Dropping her off at college. And then driving away.
I imagined the sobbing, the clinging, the sweating (always, with the sweat). I thought long and hard about what my last words to her would be, what nuggets of wisdom and warm gooey maternal love I'd leave her to hold and examine and cherish.
As the pile of her "college stuff" grew in our weird little nook by the sliding glass doors, it became woefully obvious that my tinny little Ford Focus would not be able to carry all of it, plus my daughter and me and the one brother she requested to accompany us. No way. One of my friends, my young pal Alex whom I met at trivia many moons ago, stepped up and said he'd drive us in his SUV. Again, my friends save us. It never fails to get me all kinds of verklempt when it happens.
The BIG DAY arrived...so, so quickly and if a day could sneer, it would have been sneering at me. I woke my girl up, one last time, and as we finished packing the last-minute things, Alex arrived and we began the Tetris game of packing up the vehicle. Alex won:
|All clear, Alex! Bravo.|
There was just enough room left inside for Alex, me, Molly and Henry:
|If you squint, you can see the college freshman.|
Are you imagining the tears? Do you think I was like a human sprinkler with the crying that must have been happening?
Nope. There were none. There had been a few the day before, when William gave Molly a goodbye hug before setting out to a sleepover. And several the day before that, when I read a text from a friend, who was sending her little girl off to France:
"Enjoy your time with her as your little girl, she will have changed the next time you see her."
But my eyes were dry that morning. And during the drive. There might have been a few tears shed when we drove down the streets leading to the dorm, past the throngs of rental houses where the older students live. They were all out on their lawns, kegs and camp chairs galore, and several of the students stood, holding signs that said things like:
YOU HONK, WE DRINK!
I'M GOING TO TEACH YOUR SON BULLDOGGIE STYLE! (held by a girl) (the college mascot is a Bulldog, obvs)
AFTER 18 YEARS, I'M HER DADDY NOW (this one was kind of chilling, actually, but made me laugh)
MILFS DRINK FREE! (Alex, slow down! I'm parched!)
V-CARDS SWIPED HERE!
And so on and so forth. I'm not a pearl-clutcher, so those signs didn't give me a case of the vapors. In fact, they gave me my first rush of nostalgia as I remembered driving down those same streets 28 years prior. There is no feeling like that in the world, is there? Knowing that you are about to embark on one of the most transforming life-journeys of all...the freedom, the fun, the responsibility...and oh yes, the parties.
It was those feelings I was thinking about as we unloaded the carefully packed car, and with just two giant rolling carts and some manpower, we moved Molly into her new home. I think that's why I wasn't crying. This whole experience is hers, and hers alone. I'd had my time, it was over and done. I was sad, yes, sad that my lone girl-child wasn't going to be around me like she's been for the past 18 years, sad because there was nobody else who would sit on the couch and watch awful television with me, sad because there are always going to be regrets and piles of "should've, could've and would've" thoughts during milestones this enormous.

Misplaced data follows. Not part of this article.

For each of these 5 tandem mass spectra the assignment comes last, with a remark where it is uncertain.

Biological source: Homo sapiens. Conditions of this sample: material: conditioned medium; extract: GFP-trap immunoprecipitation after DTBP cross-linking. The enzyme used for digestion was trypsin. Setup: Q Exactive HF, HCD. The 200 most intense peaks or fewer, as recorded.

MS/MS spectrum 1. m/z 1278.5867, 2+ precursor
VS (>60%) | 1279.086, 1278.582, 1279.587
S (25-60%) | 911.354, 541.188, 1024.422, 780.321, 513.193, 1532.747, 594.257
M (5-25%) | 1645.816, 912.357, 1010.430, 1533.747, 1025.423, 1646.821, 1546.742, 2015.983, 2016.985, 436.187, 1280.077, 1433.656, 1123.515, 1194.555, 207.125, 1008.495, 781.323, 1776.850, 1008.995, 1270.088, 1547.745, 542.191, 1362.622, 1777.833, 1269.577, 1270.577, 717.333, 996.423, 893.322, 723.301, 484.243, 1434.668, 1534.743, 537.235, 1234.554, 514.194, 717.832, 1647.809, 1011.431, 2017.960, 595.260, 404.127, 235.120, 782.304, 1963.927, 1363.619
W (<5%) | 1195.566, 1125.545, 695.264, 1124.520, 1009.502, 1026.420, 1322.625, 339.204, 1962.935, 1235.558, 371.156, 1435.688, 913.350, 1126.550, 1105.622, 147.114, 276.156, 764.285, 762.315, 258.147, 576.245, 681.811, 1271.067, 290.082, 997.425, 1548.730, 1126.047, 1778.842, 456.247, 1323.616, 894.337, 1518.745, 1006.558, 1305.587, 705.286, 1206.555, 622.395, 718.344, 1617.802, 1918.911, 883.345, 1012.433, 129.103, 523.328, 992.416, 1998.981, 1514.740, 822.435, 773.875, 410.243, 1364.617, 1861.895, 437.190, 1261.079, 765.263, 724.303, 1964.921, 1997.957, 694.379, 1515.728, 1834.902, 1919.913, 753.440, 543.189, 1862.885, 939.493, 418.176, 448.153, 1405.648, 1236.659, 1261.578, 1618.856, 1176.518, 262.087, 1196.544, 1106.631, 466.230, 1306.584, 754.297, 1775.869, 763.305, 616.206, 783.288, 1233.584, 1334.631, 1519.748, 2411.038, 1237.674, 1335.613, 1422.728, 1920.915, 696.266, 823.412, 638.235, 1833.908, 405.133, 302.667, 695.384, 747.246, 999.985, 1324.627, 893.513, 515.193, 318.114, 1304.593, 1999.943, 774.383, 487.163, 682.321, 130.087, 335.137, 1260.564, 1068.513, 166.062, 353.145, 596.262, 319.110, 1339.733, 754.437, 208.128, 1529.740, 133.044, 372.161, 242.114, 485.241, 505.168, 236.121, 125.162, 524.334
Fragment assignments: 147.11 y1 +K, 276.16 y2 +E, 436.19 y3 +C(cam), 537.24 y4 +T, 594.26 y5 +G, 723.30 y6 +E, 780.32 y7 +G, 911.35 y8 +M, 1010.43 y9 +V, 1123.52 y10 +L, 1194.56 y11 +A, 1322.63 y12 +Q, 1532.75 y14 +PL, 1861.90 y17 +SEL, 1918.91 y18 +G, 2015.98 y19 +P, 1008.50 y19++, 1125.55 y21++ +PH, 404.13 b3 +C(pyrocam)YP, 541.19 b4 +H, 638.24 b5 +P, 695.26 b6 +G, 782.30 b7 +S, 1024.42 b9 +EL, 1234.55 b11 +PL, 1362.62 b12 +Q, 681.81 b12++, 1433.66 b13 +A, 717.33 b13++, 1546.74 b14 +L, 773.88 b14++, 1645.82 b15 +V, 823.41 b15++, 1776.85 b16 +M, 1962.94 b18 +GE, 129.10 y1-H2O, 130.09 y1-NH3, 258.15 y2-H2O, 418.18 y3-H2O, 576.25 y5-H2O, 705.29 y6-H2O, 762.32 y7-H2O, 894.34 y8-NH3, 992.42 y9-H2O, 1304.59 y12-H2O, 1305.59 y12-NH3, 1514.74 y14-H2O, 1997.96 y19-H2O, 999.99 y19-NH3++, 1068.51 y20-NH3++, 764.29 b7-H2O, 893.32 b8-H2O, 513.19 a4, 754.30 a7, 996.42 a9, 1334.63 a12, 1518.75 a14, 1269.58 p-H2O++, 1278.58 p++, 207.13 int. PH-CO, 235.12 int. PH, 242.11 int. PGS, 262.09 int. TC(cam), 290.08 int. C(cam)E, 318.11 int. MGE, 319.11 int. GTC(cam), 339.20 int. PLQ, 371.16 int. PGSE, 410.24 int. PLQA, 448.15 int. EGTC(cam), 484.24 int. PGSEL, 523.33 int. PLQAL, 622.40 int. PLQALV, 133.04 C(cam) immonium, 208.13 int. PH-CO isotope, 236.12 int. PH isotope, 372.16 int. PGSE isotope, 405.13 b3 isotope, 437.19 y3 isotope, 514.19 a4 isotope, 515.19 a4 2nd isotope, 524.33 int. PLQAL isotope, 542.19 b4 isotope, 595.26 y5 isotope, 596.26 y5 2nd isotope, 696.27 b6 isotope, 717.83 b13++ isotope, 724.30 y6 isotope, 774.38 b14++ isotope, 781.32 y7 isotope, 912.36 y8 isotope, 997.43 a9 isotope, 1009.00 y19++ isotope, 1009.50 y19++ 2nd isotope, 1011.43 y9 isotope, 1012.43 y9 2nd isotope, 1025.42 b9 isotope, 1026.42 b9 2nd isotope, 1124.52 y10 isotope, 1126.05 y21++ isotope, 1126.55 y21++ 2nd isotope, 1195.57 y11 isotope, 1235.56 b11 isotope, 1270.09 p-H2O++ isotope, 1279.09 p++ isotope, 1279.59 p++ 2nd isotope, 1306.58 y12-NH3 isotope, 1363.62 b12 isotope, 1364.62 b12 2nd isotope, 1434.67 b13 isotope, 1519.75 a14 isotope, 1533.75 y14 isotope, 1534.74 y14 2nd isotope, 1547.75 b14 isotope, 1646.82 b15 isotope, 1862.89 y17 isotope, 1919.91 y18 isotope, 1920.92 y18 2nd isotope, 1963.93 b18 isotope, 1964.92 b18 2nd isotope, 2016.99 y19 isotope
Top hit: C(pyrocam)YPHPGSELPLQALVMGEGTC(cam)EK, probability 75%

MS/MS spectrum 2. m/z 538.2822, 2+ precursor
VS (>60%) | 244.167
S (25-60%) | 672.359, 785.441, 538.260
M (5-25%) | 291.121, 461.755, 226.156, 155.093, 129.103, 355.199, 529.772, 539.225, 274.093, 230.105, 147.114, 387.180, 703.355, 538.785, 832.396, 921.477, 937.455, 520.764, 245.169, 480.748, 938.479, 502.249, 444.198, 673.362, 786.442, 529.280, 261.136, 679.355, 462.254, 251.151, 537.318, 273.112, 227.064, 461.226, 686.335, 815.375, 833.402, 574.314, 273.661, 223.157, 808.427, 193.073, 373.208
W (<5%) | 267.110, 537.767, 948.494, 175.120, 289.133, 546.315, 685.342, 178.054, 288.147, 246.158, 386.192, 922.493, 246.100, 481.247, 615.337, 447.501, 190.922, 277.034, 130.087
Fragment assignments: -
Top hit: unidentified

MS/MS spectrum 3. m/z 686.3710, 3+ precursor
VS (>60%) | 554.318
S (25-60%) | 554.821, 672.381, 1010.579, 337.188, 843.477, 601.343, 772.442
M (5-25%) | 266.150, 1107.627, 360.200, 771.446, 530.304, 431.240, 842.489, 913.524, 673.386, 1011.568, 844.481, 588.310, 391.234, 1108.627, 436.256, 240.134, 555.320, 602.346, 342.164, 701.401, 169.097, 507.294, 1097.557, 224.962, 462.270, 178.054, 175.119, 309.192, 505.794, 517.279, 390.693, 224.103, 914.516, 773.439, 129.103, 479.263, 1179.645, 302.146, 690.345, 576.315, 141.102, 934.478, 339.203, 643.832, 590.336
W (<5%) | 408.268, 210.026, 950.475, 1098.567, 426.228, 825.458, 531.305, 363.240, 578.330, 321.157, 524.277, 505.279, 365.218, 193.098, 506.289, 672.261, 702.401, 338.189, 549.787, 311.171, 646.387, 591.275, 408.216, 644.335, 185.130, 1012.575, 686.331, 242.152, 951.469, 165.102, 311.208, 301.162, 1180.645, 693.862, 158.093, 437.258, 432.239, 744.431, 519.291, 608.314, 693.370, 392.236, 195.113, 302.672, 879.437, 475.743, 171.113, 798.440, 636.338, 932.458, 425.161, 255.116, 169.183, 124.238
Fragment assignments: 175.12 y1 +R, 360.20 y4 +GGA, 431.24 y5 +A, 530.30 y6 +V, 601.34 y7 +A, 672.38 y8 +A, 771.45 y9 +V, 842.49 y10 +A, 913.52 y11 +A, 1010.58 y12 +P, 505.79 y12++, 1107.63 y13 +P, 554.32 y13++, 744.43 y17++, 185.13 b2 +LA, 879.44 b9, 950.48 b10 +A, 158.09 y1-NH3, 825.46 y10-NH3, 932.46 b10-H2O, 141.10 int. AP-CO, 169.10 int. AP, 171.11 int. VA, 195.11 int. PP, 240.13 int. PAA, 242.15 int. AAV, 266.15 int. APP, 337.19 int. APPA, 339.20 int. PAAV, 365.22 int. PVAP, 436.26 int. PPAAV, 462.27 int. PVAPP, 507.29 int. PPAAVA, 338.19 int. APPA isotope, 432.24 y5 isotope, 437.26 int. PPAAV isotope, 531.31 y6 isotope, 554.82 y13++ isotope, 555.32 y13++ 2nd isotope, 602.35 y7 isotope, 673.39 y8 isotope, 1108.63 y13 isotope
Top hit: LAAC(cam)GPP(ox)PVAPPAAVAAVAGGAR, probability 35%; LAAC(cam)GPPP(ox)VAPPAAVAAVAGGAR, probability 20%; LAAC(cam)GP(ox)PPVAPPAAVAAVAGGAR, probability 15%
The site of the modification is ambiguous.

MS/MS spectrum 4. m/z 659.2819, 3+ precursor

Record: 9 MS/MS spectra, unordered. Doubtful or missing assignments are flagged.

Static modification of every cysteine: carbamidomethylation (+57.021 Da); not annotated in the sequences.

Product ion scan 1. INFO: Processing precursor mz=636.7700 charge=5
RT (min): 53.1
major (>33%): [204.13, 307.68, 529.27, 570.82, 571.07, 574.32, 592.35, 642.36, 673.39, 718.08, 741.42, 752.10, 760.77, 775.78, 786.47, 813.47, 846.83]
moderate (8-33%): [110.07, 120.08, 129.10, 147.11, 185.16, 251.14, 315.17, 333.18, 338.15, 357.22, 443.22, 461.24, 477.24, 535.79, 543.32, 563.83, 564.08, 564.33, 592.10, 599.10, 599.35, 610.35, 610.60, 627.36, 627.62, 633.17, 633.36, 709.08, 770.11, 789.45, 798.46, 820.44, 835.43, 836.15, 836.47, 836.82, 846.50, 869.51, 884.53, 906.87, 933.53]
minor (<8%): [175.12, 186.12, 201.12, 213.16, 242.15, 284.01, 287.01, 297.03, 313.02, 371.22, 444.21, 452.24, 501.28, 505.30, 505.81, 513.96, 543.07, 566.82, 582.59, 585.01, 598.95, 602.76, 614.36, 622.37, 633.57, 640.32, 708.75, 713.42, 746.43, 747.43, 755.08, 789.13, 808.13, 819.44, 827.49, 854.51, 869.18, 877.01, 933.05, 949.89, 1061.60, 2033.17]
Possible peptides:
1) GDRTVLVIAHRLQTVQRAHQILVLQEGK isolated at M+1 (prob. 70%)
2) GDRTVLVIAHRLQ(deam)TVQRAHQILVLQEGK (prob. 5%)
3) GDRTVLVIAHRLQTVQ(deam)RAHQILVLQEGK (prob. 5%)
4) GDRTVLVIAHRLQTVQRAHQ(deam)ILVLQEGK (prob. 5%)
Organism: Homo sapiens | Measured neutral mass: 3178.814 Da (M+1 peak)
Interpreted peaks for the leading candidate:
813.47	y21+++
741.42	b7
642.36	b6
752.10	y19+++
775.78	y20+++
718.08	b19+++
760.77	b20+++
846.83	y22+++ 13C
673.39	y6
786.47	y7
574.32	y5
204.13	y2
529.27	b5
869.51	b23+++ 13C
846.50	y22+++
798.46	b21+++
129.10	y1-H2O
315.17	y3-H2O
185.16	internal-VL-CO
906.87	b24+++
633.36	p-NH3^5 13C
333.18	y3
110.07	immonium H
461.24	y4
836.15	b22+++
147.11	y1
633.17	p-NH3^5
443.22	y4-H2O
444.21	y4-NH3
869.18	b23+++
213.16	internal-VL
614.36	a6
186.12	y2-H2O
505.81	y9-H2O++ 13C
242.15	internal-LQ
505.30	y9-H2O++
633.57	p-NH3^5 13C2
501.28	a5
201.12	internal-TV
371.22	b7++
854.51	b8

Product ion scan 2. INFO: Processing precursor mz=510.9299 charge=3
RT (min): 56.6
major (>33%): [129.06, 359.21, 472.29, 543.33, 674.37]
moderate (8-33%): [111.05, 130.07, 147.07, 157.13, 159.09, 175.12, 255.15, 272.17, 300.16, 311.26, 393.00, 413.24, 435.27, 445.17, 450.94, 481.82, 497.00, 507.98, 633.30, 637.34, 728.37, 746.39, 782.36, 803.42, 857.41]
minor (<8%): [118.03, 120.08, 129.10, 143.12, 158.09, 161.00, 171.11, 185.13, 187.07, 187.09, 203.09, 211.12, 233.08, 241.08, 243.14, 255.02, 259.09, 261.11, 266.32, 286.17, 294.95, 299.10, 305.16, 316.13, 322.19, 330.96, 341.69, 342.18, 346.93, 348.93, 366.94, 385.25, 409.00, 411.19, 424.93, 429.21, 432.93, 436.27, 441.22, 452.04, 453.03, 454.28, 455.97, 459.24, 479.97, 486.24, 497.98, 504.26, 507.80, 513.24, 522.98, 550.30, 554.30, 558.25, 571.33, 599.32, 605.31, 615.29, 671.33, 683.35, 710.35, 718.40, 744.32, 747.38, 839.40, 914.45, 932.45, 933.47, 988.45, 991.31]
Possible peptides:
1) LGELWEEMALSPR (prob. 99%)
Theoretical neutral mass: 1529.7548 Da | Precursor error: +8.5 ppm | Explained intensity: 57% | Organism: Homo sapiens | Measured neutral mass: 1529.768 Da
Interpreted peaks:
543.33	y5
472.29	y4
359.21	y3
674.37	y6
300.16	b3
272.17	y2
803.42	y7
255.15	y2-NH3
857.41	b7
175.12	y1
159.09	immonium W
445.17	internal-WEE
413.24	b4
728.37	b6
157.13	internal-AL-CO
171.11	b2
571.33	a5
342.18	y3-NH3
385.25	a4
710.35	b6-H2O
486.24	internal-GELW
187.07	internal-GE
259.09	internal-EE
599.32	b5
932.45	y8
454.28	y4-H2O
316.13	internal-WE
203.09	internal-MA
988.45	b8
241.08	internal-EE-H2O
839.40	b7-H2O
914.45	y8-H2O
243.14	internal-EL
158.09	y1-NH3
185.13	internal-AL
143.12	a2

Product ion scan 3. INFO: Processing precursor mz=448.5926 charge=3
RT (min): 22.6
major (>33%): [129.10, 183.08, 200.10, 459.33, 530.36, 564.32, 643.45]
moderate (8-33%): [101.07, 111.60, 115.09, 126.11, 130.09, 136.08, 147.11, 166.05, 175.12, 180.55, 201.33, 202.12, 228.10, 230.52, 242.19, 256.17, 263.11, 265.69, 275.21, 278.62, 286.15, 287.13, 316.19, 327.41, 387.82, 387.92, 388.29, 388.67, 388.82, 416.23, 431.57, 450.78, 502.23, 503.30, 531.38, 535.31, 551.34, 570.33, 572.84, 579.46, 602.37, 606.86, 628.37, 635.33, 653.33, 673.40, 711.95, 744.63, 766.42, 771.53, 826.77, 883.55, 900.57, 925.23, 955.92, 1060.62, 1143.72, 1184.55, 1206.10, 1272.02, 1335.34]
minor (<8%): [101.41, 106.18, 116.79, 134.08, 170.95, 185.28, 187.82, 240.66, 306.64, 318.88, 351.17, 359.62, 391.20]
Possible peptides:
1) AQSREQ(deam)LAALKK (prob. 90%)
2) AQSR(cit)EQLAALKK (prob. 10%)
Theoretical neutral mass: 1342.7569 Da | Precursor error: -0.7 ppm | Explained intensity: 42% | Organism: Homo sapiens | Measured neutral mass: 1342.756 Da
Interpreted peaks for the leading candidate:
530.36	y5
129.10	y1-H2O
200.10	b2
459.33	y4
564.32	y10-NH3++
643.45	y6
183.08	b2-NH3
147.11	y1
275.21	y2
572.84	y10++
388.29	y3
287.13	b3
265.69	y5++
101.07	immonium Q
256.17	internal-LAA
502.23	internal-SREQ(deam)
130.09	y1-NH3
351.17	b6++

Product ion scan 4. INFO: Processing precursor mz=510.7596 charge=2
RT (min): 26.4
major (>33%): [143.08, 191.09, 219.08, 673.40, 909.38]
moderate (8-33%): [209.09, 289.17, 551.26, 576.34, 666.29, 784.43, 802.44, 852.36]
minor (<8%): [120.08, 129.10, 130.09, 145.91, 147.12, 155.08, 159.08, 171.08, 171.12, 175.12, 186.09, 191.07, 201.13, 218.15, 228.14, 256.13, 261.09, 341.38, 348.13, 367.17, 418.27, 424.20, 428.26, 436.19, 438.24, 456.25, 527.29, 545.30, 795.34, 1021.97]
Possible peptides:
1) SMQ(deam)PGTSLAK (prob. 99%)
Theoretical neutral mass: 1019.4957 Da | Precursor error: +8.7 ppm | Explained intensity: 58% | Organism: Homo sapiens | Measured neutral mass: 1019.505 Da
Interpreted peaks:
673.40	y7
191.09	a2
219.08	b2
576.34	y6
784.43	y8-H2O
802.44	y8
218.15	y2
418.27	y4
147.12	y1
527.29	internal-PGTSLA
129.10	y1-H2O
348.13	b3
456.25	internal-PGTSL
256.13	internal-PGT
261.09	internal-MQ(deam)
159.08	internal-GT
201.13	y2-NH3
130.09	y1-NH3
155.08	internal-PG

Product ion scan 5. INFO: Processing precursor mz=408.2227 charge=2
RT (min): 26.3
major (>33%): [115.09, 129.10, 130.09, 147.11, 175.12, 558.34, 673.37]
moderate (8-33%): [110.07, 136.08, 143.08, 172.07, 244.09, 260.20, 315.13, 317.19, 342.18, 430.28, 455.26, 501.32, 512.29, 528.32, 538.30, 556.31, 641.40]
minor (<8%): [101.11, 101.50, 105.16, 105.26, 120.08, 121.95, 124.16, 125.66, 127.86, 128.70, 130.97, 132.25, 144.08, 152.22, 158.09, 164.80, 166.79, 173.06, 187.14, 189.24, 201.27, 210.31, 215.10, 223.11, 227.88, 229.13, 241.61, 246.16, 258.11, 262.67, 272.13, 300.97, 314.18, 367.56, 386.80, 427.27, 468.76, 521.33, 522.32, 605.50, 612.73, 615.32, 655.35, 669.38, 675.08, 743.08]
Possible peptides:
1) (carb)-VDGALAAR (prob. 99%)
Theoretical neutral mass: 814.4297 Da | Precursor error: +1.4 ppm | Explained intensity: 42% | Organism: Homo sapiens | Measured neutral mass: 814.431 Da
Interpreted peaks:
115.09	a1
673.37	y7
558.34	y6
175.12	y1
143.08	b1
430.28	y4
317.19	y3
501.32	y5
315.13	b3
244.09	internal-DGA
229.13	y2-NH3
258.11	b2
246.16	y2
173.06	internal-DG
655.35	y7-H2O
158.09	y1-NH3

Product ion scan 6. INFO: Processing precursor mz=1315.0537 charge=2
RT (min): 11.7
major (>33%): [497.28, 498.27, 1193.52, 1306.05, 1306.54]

But this time? It's Molly's time and knowing this kept my head in the right place. Not in the past, not bemoaning my loss...but right there, in the present, helping my daughter take her first steps in this new life. Just as I stood beside her when she first began toddling on her achingly adorable chubby little baby feet, so I stood beside her as we met her roommate, as we put her mattress pad on and made her bed, as we organized and plugged things in.
The pride that filled my heart was colossal. Proud beyond description of my daughter, my sweet lady who overcame painful shyness and some pretty intense anxiety and was now moving to a new city without any of her close friends in tow. Proud of her for not becoming one of the stereotypical "children of single mothers", those kids who, according to some asshat people and politicians, are doomed to a life of hardscrabble times, drugs and alcohol and teen pregnancies and gun violence.
Oh shit. Here come some tears. But not the big ugly cry I've been anticipating. Nope. I don't think that one is going to happen, folks. Maybe it was me preparing myself for this event months in advance. Maybe it was reading other mama's experiences with this scenario and weeping over their photos and words (like my new favorite blogger friend, Amy, and her piece about the drop off...read it here and then when you're done crying come back here to the place where THERE ARE NO TEARS).
Maybe it's because I've done with these feelings as I've done with so many others throughout my life: shoved them down somewhere deep and dark and covered them with Ling Ling's Potstickers and martinis. I am a wee bit worried that this is exactly what's happened and that something is going to trigger me at the wrong place and the wrong time: mayhap it'll be at school when I'm working and I'll see a mama and her kindergarten girl walking out to their car, hand in hand, talking about butterflies and new friends. note to self: don't look at them.
Or maybe, just maybe, all of this growing and changing that my daughter is doing, is also happening within me. Maybe the two of us are approaching separate, but equally major, developments in our lives. She's becoming an adult, living on her own without Mommy in the next bedroom. And me?
I'm watching the city disappear in my rearview, the city my daughter will call home for the next year...and there are no tears. Only love and pride.
P.S. I received my first text from her about 5 minutes after I took that picture. It read, "OMG Mom. I forgot to pack a toothbrush." She's still my little girl.